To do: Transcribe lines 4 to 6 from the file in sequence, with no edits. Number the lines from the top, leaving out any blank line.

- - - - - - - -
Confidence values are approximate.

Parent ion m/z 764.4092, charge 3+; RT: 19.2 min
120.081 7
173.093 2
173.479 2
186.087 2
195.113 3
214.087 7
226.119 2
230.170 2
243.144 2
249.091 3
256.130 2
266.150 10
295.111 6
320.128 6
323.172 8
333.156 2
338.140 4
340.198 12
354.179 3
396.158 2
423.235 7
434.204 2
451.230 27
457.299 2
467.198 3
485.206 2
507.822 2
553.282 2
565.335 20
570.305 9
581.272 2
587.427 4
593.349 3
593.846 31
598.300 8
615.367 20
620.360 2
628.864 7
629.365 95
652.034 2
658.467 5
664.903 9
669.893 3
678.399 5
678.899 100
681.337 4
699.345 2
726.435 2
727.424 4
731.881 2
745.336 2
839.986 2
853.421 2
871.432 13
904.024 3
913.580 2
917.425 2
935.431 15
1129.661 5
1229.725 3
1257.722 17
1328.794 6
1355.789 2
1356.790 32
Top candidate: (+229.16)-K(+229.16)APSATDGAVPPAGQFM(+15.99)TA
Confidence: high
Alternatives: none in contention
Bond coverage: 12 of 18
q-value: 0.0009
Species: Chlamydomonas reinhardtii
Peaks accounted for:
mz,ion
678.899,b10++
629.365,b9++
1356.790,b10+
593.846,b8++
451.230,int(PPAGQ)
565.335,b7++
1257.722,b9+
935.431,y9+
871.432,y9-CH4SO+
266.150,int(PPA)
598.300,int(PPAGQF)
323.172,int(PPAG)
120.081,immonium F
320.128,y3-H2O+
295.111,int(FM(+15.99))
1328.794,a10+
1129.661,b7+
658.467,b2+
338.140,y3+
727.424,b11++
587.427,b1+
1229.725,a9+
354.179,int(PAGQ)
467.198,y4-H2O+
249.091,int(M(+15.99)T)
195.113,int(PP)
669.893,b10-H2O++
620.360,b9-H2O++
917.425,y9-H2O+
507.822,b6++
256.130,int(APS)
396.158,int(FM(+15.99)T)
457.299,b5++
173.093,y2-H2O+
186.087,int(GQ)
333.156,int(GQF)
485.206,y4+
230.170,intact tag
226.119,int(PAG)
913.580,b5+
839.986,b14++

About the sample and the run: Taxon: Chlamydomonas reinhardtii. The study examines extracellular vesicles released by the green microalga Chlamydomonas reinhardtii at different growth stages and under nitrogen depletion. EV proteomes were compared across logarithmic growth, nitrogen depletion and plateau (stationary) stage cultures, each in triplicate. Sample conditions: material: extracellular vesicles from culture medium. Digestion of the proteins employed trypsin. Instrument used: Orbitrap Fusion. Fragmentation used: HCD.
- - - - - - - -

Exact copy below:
173.093 2
173.479 2
186.087 2